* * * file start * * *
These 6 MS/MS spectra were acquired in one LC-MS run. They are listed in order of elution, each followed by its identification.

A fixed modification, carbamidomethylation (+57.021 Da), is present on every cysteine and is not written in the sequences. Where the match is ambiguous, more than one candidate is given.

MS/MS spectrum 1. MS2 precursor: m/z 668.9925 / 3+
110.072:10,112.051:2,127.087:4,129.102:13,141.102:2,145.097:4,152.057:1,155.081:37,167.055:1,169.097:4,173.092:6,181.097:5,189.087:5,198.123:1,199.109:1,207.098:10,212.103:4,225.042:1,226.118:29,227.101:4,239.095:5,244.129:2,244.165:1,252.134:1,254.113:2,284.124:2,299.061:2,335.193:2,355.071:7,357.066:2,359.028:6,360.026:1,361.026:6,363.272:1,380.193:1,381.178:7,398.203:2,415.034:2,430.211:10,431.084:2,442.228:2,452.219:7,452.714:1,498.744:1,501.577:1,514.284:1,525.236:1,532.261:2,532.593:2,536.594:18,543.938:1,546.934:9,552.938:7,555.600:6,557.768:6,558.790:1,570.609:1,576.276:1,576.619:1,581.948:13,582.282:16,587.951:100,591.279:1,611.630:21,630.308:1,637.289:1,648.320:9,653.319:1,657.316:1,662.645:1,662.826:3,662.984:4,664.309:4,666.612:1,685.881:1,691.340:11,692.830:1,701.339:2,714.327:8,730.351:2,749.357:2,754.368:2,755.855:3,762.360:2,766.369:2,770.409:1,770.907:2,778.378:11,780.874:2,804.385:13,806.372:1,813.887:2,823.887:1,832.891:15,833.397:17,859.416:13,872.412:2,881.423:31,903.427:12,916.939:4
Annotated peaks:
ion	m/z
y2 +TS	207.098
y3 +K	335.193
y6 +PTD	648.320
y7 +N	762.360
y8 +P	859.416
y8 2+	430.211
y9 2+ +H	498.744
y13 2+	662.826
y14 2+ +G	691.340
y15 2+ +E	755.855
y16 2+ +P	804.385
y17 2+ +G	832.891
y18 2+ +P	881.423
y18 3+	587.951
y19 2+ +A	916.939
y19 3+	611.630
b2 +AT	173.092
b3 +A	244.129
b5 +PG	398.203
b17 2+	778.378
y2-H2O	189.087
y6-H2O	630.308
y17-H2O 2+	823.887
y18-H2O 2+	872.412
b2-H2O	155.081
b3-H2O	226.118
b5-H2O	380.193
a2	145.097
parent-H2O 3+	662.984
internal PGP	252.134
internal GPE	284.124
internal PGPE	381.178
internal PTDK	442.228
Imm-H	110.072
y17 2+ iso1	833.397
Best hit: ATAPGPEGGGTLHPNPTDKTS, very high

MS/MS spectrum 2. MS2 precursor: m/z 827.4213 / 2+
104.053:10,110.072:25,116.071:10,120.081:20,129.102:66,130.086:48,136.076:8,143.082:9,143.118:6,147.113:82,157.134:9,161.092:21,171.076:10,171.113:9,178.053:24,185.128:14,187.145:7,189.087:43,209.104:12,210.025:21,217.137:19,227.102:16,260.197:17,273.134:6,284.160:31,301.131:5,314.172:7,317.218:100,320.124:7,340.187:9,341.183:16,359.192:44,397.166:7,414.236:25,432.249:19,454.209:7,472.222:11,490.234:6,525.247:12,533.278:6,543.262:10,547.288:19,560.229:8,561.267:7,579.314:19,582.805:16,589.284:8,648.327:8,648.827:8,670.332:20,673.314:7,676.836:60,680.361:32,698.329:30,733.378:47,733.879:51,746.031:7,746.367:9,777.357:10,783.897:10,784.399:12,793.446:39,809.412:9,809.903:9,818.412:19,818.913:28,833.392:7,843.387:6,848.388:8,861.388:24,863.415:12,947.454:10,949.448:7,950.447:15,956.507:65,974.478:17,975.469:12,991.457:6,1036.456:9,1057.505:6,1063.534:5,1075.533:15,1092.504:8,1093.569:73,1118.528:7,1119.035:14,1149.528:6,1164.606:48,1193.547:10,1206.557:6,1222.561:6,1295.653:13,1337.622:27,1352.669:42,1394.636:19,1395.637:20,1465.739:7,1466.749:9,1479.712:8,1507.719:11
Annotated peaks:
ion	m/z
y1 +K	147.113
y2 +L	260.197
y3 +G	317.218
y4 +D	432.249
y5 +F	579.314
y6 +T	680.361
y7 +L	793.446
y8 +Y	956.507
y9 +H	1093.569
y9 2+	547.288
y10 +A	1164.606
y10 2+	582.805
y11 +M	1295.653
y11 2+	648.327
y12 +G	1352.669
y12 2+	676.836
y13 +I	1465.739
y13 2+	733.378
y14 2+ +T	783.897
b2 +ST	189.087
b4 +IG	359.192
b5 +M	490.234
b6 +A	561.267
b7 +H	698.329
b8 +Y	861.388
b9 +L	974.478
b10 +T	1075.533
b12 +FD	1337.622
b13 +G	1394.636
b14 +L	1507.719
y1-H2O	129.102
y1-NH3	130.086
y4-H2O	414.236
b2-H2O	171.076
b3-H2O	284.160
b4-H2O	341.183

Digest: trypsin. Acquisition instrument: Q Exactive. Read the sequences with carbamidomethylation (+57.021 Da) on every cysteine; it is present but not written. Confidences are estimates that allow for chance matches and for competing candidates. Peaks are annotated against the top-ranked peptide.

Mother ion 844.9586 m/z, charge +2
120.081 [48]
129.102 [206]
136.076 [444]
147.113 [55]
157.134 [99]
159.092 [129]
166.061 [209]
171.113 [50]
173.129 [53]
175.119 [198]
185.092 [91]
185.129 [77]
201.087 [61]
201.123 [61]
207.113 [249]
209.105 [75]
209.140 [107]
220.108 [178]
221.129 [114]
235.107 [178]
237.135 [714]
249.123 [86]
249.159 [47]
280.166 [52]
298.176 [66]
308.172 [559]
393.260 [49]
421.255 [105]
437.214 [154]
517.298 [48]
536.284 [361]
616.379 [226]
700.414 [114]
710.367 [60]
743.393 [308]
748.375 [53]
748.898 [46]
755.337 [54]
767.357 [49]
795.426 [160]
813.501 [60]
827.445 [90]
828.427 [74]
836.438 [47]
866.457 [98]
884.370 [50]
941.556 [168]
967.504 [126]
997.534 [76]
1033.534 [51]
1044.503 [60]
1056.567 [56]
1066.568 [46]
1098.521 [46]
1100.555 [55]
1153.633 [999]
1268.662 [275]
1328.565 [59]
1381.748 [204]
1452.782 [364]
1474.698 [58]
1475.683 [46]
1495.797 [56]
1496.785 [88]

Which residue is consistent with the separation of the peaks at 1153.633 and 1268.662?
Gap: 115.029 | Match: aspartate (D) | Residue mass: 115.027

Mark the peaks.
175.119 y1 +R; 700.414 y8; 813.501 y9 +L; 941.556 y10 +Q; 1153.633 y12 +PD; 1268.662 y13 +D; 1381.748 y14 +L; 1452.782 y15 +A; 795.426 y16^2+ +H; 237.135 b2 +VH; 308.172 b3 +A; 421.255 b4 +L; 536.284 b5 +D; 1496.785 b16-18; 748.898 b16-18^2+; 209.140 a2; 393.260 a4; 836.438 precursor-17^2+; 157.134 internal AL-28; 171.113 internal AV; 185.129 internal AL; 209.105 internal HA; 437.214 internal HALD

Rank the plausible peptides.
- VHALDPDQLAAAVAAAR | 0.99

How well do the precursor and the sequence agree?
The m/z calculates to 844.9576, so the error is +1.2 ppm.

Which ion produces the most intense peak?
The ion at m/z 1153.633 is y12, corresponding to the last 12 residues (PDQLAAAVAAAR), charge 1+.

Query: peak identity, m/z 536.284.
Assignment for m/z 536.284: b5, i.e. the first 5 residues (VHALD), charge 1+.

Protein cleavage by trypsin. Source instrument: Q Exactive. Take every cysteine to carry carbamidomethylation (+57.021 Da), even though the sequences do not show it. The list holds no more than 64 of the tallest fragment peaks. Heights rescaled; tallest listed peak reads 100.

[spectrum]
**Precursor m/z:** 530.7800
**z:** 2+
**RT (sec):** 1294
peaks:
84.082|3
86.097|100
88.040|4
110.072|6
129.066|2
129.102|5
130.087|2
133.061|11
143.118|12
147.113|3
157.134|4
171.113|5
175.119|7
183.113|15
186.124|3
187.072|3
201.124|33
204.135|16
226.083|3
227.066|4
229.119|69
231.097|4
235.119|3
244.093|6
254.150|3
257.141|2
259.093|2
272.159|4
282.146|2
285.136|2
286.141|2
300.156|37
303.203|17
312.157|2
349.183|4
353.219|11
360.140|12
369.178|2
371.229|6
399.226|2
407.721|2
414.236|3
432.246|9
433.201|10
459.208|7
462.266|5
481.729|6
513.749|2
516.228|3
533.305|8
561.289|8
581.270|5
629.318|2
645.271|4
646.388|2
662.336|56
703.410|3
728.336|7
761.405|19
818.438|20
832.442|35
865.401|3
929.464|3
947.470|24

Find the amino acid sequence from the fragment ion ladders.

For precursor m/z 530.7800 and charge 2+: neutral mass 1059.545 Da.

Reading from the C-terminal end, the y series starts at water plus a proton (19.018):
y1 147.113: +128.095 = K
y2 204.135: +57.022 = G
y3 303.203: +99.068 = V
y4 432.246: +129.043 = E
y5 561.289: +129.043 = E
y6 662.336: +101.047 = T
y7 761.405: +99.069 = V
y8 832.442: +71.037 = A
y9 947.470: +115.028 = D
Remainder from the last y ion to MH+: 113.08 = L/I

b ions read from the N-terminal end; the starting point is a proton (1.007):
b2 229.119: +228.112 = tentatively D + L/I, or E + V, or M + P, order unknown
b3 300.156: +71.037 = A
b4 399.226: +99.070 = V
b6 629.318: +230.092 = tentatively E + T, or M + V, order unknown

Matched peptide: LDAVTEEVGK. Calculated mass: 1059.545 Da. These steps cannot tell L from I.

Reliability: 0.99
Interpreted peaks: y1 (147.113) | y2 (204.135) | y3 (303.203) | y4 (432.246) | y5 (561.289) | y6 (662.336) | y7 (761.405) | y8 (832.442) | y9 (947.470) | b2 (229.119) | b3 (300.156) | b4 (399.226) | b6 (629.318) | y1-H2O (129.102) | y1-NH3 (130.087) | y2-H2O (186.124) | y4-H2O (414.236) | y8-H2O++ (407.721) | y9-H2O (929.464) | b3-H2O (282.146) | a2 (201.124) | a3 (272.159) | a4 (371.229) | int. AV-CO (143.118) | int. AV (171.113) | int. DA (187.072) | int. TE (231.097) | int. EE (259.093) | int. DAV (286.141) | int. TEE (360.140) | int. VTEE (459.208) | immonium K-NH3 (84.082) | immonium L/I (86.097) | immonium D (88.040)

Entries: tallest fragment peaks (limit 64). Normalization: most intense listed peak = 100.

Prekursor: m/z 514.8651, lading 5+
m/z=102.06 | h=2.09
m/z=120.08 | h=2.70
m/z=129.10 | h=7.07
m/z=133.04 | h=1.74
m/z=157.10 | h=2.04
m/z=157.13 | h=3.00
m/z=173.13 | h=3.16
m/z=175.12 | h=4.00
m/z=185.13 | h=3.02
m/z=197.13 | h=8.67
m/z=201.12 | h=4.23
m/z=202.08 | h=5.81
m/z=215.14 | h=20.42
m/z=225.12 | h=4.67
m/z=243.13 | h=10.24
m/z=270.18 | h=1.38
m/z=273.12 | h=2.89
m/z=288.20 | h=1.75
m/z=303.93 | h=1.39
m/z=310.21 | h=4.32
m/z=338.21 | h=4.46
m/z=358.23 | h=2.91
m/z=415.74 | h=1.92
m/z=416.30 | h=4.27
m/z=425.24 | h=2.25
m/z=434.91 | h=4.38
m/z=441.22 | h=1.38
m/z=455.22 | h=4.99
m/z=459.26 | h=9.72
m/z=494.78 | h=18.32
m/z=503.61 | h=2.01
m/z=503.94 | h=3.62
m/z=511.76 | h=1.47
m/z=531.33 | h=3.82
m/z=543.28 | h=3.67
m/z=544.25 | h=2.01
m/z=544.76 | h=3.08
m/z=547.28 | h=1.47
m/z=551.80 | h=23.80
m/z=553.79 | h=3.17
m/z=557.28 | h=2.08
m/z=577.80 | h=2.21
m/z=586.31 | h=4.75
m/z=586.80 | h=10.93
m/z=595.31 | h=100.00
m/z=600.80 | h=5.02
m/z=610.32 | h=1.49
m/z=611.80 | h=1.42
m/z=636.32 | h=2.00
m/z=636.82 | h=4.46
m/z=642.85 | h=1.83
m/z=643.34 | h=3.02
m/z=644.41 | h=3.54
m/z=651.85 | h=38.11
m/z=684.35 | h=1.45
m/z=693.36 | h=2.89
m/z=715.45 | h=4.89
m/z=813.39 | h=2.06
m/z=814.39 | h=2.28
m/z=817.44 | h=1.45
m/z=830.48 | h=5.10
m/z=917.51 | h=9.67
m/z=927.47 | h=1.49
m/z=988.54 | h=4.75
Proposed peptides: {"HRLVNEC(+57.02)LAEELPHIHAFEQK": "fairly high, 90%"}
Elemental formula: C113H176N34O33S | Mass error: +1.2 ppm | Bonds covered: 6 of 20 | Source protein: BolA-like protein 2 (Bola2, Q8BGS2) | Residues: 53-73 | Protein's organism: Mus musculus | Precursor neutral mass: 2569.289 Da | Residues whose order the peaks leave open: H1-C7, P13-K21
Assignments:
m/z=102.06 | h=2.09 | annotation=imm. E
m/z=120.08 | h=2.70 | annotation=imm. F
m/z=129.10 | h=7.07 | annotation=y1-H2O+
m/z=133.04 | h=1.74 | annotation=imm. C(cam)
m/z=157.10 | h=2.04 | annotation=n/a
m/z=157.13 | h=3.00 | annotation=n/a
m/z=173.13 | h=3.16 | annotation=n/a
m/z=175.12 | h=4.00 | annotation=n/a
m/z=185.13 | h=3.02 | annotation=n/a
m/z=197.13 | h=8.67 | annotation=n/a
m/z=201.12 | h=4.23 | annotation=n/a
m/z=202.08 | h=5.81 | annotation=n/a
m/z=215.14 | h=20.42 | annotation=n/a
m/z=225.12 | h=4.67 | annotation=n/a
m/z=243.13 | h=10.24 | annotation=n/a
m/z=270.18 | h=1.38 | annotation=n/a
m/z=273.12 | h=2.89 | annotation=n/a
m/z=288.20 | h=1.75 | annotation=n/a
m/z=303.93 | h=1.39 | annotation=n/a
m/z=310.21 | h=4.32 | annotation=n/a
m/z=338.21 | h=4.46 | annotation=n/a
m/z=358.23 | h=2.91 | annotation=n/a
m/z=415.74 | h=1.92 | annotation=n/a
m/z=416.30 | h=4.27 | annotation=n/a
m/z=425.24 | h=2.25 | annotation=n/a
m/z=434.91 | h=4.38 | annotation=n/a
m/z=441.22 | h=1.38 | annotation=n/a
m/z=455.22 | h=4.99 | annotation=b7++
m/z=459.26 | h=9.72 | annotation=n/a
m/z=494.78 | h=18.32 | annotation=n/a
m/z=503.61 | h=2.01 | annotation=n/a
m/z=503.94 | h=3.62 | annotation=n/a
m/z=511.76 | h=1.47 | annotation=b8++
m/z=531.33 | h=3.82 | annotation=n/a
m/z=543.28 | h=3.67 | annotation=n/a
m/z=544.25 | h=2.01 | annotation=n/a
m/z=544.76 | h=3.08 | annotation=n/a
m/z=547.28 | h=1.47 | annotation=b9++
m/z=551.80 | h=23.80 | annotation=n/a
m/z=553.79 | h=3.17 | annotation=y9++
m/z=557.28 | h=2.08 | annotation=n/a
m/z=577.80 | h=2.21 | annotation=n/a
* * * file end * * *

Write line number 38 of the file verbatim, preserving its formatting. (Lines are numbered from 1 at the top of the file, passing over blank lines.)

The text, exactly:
internal PGPE	381.178